Biological: Parasitic phorid flies have been introduced to control S. invicta. Multiple species of these parasitic flies (originally from Argentina and Brazil) have been released by researchers at the Brackenridge Field Laboratory (BFL). The fly larvae develop inside the ants and kill their host. Pseudacteon tricuspis, was introduced to several locations in Texas beginning in 1999 with BFL in central Austin. Flytraps have been used to map the spread of the first species of phorid fly introduced. It is found that the inrtroduced phorid flies have spread to more than 12 counties and 3.5 million acres in Central Texas and seven counties and 1.5 million acres in the Coastal Bend region of Texas, speading at 3 to ten miles per year from the initial introduction areas. Two other phorid flies have been introduced since 2004. For more details please see Using phorid flies in the biocontrol of imported fire ants in Texas.
For details on preventative measures, chemical and biological control options, please see management information.
The red imported fire ant may gain nutrition from includes invertebrates, vertebrates and plants, and oily or sugary foods. However it is known to prefer protein-rich food sources and may be a great consumer of insects (Ness and Bronstein 2004). Studies suggest that S. invicta is not a great consumer of extra-floral nectar and rarely collects it (McLain 1983, in Ness and Bronstein 2004). S. invicta possess a venomous sting that increases its ability to consume large invertebrates (and potentially small vertebrates) (Holway et al. 2002). In terms of bait preference, the red imported fire ant prefers solid and protein-rich baits (Stein et al. 1990, Cherry and Nuessly 1992, Brinkman et al. 2001, in Ness and Bronstein 2004).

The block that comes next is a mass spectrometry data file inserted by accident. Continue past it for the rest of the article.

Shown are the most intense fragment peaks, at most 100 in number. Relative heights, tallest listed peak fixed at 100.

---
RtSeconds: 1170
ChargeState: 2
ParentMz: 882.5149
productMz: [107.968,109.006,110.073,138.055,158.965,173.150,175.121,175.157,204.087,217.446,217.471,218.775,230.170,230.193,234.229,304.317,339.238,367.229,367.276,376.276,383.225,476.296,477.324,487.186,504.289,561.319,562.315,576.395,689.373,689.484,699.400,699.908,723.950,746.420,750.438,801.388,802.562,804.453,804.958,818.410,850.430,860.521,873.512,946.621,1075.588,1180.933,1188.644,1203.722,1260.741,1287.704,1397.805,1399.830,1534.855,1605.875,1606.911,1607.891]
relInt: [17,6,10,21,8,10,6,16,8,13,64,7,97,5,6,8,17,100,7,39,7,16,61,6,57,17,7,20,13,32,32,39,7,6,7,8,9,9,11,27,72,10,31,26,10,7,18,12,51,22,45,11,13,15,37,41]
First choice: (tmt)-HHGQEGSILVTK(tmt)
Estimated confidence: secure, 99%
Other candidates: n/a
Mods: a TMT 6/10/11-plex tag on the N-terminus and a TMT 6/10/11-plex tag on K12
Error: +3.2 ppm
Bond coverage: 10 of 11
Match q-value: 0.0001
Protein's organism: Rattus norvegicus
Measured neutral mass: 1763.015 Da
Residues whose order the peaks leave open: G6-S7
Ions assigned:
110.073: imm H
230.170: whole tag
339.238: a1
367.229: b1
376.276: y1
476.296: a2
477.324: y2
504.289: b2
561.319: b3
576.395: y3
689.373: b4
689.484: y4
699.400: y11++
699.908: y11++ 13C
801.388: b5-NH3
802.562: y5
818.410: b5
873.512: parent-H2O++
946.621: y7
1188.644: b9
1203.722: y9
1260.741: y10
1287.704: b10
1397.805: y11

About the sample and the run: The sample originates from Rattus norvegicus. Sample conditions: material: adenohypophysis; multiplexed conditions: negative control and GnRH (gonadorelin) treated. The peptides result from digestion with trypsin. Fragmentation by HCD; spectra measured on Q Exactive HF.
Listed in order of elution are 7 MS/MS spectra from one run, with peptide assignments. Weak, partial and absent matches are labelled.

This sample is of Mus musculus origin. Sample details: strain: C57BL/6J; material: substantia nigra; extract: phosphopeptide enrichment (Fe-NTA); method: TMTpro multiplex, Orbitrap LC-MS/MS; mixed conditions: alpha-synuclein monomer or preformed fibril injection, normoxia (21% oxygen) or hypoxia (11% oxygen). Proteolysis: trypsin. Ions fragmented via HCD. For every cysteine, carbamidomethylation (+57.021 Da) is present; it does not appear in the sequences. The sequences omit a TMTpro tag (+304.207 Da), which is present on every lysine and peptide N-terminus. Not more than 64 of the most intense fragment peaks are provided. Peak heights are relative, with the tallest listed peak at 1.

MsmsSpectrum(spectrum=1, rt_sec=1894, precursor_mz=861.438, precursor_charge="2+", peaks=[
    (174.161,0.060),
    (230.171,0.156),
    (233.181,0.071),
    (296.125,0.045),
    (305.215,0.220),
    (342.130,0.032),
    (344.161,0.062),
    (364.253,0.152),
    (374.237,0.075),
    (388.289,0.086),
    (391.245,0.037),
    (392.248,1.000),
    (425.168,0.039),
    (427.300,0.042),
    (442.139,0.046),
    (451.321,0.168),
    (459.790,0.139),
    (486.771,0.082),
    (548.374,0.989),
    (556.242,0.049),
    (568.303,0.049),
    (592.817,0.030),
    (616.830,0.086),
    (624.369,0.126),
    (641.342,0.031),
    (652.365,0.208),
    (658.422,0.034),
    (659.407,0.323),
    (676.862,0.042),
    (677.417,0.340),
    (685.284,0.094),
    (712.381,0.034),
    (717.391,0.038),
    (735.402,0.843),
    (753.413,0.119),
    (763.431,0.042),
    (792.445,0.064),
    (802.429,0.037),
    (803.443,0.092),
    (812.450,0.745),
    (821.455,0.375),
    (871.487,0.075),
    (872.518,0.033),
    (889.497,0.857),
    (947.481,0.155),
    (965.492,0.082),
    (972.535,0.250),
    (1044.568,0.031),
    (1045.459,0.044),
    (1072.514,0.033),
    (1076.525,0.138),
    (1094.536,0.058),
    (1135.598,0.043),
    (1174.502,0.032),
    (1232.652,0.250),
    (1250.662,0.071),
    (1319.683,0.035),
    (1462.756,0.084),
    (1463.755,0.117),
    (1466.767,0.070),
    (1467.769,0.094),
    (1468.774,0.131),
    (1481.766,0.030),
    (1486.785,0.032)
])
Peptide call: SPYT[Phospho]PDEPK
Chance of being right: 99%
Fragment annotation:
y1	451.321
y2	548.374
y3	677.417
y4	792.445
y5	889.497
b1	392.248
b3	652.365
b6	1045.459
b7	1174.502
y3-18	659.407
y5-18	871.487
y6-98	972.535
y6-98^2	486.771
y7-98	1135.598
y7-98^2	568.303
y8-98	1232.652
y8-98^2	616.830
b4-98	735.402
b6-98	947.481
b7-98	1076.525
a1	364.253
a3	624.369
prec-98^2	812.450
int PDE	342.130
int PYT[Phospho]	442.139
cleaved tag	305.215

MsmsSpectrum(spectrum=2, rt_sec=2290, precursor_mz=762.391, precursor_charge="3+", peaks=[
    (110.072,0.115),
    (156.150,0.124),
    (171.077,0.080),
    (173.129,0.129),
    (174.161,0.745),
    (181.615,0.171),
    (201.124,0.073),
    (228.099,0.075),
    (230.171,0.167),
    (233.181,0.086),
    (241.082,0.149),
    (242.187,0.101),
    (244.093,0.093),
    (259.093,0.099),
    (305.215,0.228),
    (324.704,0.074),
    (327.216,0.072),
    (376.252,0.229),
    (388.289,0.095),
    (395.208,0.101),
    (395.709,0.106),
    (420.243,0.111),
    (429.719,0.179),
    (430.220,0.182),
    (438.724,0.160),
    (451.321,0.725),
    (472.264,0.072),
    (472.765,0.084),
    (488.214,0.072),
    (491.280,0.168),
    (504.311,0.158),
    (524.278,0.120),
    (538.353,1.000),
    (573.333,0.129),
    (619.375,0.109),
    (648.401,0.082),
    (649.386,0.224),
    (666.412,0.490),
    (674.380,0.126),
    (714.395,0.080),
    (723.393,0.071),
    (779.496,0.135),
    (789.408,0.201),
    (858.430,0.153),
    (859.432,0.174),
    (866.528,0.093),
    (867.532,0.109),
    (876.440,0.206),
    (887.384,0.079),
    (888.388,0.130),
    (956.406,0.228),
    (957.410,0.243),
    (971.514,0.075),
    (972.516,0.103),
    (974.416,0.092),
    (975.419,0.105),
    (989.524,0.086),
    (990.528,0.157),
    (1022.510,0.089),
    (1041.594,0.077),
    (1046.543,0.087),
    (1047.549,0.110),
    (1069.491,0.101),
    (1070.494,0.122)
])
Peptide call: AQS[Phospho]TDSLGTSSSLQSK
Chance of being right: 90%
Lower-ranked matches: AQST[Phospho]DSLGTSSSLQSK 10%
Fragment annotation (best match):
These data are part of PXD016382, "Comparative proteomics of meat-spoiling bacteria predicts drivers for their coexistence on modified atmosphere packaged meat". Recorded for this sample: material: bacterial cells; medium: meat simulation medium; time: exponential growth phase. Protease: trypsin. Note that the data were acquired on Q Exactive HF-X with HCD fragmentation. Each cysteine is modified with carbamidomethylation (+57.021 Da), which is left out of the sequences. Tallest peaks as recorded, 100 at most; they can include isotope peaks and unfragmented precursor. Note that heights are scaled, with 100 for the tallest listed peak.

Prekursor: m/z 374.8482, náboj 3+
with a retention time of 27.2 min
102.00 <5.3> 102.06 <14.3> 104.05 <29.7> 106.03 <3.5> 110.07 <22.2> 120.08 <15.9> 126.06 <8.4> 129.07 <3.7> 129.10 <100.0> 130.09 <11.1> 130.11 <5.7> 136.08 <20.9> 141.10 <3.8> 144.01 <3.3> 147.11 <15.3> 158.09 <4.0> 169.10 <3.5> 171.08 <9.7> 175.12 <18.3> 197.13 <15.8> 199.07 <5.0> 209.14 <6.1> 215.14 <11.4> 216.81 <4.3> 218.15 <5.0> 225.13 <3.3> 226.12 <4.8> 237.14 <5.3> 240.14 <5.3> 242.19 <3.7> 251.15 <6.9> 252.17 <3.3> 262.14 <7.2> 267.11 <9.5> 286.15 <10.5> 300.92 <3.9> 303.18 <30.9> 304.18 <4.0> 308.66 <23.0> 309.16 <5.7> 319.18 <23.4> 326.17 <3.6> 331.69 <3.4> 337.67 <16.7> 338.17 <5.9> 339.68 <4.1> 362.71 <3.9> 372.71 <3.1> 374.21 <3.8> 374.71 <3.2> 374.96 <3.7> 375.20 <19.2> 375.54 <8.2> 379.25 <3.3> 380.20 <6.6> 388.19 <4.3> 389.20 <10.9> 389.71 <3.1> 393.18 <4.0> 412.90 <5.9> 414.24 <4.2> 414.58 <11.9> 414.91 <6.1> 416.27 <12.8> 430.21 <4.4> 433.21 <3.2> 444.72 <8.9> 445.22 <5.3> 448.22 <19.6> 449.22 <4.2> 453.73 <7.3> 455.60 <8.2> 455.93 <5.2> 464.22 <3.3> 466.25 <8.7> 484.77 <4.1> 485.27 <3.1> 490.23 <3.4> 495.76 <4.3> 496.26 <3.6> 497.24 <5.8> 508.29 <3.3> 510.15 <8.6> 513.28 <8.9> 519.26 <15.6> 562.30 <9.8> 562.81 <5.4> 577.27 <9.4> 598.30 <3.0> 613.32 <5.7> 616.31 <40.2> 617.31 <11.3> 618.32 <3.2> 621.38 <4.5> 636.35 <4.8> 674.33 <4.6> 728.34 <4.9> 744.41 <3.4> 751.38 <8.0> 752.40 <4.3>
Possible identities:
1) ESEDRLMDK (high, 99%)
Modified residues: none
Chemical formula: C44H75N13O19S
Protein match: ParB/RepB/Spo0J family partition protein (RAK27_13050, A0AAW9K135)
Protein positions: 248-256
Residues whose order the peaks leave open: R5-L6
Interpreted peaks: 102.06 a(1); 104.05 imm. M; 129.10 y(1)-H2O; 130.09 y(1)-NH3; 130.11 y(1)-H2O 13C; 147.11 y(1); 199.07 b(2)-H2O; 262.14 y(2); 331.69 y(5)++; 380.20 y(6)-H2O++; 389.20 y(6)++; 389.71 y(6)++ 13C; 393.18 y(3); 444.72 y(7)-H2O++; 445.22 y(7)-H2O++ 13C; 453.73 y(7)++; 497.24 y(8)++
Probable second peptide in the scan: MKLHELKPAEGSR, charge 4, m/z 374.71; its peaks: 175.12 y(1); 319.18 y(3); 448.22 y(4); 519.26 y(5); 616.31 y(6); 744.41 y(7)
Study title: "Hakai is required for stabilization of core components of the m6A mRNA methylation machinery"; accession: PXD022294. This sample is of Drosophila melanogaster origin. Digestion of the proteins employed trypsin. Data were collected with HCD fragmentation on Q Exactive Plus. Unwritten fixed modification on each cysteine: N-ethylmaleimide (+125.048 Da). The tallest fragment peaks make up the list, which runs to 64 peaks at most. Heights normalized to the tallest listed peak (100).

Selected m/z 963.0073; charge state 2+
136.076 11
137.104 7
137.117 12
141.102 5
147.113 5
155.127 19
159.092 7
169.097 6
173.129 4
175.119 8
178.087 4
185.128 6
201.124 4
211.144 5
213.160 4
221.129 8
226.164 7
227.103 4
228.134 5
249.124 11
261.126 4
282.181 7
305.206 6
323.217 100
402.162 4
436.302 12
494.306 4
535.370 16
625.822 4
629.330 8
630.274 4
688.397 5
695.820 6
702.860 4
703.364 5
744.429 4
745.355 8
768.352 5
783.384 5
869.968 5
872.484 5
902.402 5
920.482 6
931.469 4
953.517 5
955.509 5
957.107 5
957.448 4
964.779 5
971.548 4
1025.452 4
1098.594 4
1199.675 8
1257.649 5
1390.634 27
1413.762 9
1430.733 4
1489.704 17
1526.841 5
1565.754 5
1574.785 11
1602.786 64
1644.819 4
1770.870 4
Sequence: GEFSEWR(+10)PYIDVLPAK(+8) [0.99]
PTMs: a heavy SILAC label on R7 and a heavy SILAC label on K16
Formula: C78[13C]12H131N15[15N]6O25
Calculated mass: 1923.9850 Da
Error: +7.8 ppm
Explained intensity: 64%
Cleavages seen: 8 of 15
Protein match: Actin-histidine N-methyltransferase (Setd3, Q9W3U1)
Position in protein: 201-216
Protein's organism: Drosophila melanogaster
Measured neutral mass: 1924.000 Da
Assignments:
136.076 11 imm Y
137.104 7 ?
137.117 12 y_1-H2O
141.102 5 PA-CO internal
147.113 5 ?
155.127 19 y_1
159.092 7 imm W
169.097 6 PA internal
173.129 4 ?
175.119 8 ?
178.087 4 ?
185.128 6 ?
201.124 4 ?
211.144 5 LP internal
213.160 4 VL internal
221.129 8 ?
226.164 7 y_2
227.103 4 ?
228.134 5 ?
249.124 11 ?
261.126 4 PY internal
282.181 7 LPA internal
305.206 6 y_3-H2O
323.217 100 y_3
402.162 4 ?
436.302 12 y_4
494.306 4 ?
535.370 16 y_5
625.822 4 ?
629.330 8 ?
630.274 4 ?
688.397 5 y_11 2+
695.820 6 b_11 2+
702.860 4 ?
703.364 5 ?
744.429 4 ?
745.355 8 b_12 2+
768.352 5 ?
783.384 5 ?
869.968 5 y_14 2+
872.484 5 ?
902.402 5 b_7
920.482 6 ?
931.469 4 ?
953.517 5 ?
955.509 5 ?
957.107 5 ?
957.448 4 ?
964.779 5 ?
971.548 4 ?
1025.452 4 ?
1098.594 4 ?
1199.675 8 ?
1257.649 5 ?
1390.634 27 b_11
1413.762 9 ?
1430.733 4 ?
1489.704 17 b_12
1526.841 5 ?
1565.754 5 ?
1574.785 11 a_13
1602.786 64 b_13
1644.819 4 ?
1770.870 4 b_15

The queen produces from 800 to 2000 eggs per day. She produces sterile worker females and occasionally fertile females and males. Fertilised females may start new colonies. Uniclonal colonies are known to establish new colonies by budding. A queen or queens leave the nest with a cohort of workers, larvae, etc. and start a new colony. Mature fire ant colonies may contain up to 400,000 worker ants.
This species has been nominated as among 100 of the "World's Worst" invaders
Reviewed by: Neil Reimer, Ph.D. Plant Quarantine Branch Chief Hawaii Department of Agriculture
Compiled by: IUCN/SSC Invasive Species Specialist Group (ISSG) with support from the Ministry of Agriculture and Forestry (MAF)- Biosecurity New Zealand
Updates with support from the Overseas Territories Environmental Programme (OTEP) project XOT603, a joint project with the Cayman Islands Government - Department of Environment
Last Modified: Monday, 4 October 2010